I wish to make another point from the point of view of consumers. I foresee a smaller choice for consumers in the event of total deregulation. Total deregulation will certainly help large supermarkets and discount warehouses. But those shops tend to stock popular brands and go for high turnover on low margins. Many of the smaller shops would go to the wall, and therefore the smaller specialist goods which the consumer wishes to buy at present may cease to be available. The choice of shops and the range of equipment available to the consumer will be reduced. I believe that that is a point which the National Consumer Council is not taking sufficiently into account in its arguments.
1596 I should like to make another point which has been touched on several times; namely, protection for the shop worker. Perhaps I may remind your Lordships that the Auld committee saw very strong difficulties in protection for the shop worker if total deregulation were to come about.
I shall now leave the question of limited hours of opening and refer to the REST proposals which many noble Lords have discussed in this debate. They would permit Sunday trading by type of shop instead of by type of goods. That is the system which is used in West Germany, Italy and the Netherlands. We must remember that all our EC partners have some regulation of Sunday trading. That is the normal facet of life in Europe. There are different ways of approaching the issue and the REST proposals embody the system which applies in West Germany, Italy and the Netherlands. That seems to our way of thinking to be the best way forward.
Certain classes of shop would be open and have already been referred to. Those covered are restaurants, take-aways, off-licences, small general food shops, confectioners, tobacconists and newsagents, chemists for medical items, petrol stations, motor spares, historic houses, sports centres, garden centres and florists—to include the business of my noble friend Lord Norrie—and travel centre kiosks.
I turn now to the two points in our proposals in connection with which my noble friend on the Front Bench Lord Ferrers sees difficulties. We have suggested a system of regulation which would make enforcement extremely simple. I accept that there would be a measure of bureaucracy. However, we should bear in mind that the number of shops that would need to apply to the local authority for permission to open is very small indeed. Therefore the proposals would not lead to a major system of bureaucracy. I suggest tentatively that it would be a great deal less complicated than the bureaucracy engendered by the football ground licensing system which the Government are promoting. I do not wish to comment on that issue, but merely to point out that the system of regulation which we are putting forward in the REST proposals is much simpler.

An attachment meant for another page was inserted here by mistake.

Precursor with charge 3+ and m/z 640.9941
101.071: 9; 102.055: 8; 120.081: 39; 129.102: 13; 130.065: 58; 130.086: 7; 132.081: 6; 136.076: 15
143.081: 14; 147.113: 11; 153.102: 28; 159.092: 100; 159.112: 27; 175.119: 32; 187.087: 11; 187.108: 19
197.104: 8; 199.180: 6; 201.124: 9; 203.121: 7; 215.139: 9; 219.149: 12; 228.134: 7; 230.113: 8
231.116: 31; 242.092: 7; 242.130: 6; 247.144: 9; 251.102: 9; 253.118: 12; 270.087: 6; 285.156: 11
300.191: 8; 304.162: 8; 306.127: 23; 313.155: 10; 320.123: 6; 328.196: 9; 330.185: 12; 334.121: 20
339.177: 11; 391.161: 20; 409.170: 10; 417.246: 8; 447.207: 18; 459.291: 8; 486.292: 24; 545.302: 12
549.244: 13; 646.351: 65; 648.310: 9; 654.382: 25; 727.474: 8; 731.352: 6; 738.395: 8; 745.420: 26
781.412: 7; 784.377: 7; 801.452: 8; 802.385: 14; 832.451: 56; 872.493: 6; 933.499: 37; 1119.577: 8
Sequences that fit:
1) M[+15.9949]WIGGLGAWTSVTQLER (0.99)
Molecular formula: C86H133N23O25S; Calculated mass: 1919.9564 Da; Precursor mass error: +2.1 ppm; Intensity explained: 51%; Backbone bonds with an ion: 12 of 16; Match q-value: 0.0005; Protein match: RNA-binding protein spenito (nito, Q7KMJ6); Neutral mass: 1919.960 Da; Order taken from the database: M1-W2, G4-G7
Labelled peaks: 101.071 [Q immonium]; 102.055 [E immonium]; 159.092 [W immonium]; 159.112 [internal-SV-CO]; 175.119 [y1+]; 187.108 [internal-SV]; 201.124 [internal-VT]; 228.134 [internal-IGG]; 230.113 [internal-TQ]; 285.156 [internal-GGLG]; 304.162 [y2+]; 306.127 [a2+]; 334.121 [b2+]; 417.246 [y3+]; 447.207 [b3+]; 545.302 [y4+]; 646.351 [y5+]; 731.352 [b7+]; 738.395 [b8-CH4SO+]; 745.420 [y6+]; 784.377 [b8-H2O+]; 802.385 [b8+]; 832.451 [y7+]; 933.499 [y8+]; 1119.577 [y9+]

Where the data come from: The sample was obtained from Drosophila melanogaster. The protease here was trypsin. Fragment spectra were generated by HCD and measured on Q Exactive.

Alternatively, it would be open to have no system of regulation at all and to leave the environmental officers who presently enforce the law to continue to do so. That would be much simpler, with a reformed legal system.
My noble friend on the Front Bench also asked why garden centres should be open and not DIY stores. The answer is that DIY centres today are enormous conurbations of stores. They do not sell only do-it-yourself goods, they are also furniture warehouses and supply a great deal of other goods. Garden centres supply garden equipment and plants. I agree with my noble friend that gardening is a relaxation, while in my view DIY work is not. That is the reason we have drawn the line between the two—because DIY stores are not limited to do-it-yourself goods.
I commend the REST proposals. We shall certainly take note of comments that have been made in this debate about those proposals and we are very 1597 happy to revise them. They are offered as a compromise. They would permit far more retail outlets to be open than is permitted by the law at present. I very much hope that my noble friend will bring forward some system along those lines for consideration at a later date.